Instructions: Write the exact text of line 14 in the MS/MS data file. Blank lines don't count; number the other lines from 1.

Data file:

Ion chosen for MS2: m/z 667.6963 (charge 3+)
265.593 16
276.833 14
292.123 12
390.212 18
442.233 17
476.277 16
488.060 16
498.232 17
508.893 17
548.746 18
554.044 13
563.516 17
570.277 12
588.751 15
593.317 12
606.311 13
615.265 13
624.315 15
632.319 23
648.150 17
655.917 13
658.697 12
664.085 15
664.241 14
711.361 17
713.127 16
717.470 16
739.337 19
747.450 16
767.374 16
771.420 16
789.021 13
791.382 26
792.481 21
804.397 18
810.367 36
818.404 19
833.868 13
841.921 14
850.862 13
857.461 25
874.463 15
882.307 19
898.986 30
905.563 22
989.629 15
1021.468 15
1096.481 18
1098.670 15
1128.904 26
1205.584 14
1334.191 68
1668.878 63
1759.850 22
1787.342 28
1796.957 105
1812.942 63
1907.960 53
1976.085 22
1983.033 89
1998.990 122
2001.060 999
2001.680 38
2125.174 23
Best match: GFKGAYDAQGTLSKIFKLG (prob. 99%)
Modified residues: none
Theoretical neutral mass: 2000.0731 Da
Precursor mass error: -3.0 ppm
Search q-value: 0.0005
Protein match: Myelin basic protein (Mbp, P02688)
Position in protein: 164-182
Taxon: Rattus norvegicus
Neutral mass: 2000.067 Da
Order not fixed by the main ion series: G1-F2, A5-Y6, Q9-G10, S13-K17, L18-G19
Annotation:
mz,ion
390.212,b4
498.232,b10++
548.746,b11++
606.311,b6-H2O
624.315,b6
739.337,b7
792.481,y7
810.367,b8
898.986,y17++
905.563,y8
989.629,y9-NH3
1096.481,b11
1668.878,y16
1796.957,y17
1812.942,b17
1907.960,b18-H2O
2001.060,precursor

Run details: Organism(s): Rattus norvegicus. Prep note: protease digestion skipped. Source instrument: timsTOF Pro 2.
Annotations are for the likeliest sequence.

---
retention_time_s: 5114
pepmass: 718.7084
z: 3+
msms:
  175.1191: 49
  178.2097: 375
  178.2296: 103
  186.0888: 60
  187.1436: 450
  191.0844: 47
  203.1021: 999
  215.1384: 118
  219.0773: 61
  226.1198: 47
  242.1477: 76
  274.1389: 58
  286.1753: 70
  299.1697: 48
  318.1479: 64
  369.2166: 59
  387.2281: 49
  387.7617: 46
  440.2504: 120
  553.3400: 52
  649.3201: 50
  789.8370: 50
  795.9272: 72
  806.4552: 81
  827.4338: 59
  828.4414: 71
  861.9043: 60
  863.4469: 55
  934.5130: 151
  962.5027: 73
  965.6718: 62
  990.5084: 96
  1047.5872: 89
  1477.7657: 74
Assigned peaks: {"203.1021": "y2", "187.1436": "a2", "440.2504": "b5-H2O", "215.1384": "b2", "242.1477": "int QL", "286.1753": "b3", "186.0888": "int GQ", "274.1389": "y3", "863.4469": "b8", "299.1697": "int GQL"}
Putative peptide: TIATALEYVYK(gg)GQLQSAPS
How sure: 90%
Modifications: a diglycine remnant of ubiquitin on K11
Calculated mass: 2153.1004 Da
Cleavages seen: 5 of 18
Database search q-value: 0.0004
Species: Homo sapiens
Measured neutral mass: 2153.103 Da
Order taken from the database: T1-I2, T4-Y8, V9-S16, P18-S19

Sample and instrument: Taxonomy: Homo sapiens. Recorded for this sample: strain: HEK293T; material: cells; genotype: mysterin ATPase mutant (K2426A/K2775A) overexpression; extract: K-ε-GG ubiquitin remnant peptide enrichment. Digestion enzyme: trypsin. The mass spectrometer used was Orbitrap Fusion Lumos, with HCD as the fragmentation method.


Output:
570.277 12